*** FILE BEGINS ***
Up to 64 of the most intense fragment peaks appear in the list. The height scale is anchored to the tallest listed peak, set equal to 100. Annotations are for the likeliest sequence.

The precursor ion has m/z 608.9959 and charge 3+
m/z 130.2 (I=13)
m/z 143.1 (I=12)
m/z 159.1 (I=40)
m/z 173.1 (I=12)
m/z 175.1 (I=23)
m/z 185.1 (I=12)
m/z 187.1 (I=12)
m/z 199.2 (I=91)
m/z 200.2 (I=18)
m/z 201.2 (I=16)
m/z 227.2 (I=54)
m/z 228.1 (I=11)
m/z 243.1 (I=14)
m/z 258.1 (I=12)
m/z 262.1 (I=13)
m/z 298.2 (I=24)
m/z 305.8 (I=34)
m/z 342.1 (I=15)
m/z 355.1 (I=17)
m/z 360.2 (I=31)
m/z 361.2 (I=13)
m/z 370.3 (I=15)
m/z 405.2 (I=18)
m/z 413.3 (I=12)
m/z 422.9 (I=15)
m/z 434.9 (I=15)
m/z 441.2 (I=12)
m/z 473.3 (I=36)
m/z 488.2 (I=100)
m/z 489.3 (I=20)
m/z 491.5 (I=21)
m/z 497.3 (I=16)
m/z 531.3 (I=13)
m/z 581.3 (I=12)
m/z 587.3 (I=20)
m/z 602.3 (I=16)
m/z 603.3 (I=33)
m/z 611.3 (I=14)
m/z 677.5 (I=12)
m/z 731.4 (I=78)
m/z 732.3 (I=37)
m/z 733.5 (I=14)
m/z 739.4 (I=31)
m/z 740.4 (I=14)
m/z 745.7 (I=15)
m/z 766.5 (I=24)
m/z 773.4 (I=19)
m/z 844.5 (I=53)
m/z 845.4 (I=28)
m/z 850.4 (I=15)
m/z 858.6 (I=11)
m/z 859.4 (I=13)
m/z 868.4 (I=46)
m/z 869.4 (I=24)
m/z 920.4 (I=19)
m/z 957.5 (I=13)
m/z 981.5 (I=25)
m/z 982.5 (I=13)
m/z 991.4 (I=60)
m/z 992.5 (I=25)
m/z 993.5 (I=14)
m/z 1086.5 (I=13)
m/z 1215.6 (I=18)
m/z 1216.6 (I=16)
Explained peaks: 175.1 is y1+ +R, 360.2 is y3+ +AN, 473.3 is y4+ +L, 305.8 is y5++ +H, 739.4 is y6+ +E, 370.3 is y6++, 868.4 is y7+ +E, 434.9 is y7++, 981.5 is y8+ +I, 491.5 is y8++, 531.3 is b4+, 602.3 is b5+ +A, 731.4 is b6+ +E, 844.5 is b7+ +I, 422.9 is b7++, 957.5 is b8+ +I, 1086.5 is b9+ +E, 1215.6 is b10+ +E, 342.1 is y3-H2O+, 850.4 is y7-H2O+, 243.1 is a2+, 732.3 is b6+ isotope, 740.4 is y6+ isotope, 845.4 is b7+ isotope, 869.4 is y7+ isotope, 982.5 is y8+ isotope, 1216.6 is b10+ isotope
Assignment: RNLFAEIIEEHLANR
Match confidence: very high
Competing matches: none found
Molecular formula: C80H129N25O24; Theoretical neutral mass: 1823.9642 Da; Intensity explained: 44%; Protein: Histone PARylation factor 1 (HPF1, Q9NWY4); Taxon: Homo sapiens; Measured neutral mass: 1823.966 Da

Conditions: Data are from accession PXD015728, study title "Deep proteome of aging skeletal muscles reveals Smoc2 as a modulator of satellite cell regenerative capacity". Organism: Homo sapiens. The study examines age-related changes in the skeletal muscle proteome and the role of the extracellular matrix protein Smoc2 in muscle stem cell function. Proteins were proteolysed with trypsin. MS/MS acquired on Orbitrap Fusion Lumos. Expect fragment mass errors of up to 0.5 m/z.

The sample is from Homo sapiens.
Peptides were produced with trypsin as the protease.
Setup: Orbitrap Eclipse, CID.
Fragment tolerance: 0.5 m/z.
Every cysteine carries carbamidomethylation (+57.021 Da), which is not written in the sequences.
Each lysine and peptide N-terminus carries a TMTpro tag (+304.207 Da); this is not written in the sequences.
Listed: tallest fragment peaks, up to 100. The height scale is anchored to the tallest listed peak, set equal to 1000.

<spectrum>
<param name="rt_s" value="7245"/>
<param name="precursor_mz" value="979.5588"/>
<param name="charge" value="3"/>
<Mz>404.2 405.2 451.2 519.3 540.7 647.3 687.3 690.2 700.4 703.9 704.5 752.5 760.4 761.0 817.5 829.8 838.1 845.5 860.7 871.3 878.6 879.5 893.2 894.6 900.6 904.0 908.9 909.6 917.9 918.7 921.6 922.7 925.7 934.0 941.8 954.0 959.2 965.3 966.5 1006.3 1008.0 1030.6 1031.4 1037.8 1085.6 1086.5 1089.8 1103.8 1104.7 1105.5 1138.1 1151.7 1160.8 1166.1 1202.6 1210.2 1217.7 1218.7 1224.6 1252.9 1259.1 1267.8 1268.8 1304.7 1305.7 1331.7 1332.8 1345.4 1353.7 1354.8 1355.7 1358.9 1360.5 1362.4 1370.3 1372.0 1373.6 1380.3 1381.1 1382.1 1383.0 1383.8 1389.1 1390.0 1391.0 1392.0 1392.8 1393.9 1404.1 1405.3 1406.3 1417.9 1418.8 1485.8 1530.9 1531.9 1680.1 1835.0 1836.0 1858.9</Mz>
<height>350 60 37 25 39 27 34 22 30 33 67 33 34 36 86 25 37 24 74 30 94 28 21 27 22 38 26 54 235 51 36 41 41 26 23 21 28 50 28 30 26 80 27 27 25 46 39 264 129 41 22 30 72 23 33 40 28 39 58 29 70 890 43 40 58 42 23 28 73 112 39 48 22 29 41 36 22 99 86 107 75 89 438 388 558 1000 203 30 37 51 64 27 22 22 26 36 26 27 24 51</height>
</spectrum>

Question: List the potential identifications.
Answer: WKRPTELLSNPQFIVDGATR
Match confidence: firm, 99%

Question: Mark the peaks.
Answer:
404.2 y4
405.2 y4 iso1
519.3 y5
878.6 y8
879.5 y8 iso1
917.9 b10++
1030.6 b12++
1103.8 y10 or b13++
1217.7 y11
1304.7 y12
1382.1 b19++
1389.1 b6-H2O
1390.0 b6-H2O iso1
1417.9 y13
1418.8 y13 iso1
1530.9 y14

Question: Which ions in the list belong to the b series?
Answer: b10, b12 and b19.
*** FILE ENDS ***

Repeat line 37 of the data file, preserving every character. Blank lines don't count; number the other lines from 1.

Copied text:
m/z 587.3 (I=20)